Functional MRI: Emerging Uses for Neurological Diseases – Part 2

Neuroscience_Neurology.jpgDespite the fact that functional MRI was discovered in the early 90’s, scientific research related to its clinical applications is still at an early stage. The first paper on the use of functional MRI (fMRI) in Alzheimer’s disease came out as late as 1999. Today, fMRI is being intensively studied in a number of other clinical areas like dyslexia, epilepsy, mood and anxiety disorders, pain management, rehabilitation after stroke and schizophrenia. Though the application of fMRI in routine neurological practice is still some years away, already our understanding of these disorders and knowledge about mapping progression and treatment effects with fMRI is rapidly progressing.

Alcohol and substance abuse, for example is another developing area. Studying the effect of pharmacological substances on MRI blood flow patterns is spearheaded by the rapidly growing area of pharmacological MRI (phMRI). Updated models of craving and addiction incorporating fMRI criteria demonstrate that over the course of addiction, as it becomes chronic, an orderly change in brain blood flow patterns sets in, as more and more areas get involved.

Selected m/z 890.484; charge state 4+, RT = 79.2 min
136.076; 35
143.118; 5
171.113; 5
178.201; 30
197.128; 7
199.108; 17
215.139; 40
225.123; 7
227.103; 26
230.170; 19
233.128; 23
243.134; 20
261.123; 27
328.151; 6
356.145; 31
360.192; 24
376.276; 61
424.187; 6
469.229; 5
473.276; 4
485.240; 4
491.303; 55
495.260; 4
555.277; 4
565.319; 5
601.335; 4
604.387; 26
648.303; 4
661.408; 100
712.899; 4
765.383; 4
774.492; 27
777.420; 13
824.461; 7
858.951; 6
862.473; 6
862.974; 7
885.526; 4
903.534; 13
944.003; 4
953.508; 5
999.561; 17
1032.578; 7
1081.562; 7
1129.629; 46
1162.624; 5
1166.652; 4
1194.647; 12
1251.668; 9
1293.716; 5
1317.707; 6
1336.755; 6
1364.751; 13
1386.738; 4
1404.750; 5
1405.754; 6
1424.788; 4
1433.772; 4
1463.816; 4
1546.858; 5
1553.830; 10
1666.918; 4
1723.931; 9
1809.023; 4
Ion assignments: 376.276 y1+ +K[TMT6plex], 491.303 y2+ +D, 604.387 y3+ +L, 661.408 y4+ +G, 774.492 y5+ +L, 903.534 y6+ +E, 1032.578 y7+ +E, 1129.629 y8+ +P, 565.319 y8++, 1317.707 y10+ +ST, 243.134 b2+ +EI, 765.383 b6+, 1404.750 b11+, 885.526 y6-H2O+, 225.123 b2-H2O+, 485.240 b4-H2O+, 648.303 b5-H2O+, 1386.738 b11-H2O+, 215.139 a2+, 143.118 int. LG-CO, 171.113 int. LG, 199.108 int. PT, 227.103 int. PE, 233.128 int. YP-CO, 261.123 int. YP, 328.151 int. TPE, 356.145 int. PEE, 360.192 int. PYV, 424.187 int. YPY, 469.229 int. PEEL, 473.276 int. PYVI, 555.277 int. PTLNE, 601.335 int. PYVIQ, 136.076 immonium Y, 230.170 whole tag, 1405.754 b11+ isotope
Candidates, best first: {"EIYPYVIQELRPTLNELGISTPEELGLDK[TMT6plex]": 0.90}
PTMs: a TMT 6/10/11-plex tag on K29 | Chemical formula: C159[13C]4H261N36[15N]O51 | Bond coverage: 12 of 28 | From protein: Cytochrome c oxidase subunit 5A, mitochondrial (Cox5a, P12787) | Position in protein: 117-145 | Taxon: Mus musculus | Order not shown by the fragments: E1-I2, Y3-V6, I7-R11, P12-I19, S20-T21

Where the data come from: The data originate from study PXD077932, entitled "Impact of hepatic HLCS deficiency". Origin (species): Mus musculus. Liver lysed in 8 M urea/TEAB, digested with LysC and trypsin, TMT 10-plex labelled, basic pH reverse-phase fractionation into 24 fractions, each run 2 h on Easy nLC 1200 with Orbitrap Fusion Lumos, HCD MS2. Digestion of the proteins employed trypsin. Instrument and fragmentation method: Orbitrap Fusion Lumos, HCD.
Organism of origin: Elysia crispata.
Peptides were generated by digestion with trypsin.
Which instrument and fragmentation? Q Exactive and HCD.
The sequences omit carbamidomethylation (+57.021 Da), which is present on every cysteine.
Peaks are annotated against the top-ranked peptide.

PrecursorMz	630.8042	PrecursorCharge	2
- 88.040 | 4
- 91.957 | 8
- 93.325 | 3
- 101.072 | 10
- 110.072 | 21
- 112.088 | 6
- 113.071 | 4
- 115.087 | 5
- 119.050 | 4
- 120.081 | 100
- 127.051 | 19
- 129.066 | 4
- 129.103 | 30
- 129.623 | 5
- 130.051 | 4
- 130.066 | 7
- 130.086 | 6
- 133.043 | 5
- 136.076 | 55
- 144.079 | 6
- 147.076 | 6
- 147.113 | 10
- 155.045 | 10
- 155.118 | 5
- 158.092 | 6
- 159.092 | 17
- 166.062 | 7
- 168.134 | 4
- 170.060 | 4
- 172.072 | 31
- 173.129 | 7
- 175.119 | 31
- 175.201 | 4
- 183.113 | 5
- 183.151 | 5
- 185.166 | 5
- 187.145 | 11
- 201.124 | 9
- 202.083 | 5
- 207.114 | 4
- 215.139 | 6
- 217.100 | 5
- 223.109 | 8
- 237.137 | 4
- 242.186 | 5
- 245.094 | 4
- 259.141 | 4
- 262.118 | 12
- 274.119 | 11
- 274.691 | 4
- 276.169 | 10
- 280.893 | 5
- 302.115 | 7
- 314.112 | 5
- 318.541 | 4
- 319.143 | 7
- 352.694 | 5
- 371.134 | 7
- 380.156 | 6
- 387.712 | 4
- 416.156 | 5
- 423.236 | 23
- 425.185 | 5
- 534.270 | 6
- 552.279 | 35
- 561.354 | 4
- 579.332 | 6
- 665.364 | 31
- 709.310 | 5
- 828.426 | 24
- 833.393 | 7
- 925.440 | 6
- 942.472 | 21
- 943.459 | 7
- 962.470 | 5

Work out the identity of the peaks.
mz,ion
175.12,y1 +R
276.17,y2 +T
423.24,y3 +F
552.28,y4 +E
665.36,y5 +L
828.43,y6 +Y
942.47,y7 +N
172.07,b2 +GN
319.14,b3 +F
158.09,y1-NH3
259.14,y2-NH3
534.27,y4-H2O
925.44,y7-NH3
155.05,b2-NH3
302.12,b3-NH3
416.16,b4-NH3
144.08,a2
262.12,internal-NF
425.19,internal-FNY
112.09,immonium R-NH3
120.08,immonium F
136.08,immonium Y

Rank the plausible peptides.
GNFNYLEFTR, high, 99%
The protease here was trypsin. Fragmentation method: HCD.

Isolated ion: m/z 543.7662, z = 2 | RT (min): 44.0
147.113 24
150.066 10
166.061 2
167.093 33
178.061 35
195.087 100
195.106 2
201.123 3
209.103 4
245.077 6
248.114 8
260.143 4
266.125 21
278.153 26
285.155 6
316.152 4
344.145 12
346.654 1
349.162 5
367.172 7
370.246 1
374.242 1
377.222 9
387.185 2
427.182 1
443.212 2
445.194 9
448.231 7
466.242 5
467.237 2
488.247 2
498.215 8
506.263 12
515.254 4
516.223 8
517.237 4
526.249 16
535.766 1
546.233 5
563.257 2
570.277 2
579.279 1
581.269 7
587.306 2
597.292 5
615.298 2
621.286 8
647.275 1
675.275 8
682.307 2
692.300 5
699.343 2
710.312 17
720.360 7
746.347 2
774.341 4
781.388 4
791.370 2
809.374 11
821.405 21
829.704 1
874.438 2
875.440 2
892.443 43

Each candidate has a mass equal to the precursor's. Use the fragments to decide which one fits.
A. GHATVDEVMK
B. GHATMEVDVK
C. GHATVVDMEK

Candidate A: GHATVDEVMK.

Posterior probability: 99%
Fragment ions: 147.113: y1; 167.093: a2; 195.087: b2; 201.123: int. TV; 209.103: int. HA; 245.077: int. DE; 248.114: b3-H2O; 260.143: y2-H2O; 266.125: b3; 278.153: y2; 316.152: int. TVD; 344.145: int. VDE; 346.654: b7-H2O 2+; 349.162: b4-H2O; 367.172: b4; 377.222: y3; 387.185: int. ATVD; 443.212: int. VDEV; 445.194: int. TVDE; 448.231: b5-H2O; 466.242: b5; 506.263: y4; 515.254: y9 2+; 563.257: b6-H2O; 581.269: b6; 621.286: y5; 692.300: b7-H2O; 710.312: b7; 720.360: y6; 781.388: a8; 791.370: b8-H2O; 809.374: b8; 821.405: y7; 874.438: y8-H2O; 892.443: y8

Pre-surgical planning with functional neuroimaging has been undergoing evaluation over the past few years, particularly in cases involving resections of brain tumors and arterio-venous malformations, as well as in surgery for epilepsy. One important problem with these procedures is the collateral damage inflicted by surgery on vitally important structures and tracts in the vicinity of the lesion. By a pre-operative fMRI evaluation, it is relatively easy to visualize what cognitive, motor or sensory functions are likely to be impaired following the resection, and counsel the patient accordingly. In addition a pre-operative ‘functional’ map might guide surgeons to limit the extent of damage by making them aware of the proximity of functionally important areas. One study found pre-surgical fMRI useful in 89% of tumor and 91% of epilepsy surgical patients.

The future for fMRI is bright. While the technology is still improving, there is a lot of research that needs to be done, along with statistical validation of brain maps from various sources. But it is already leading to a paradigm shift in our understanding of how the brain works in real-time, and perhaps for the first time, we have developed a visual probe in to our minds. As the logical next step, we are standing on the threshold of a new approach to the clinical practice of neurology and its allied behavioral sciences.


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Sudip Ghosh, MD

Sudip Ghosh, MD, is a surgeon at the University of Manchester, UK and a medical writer.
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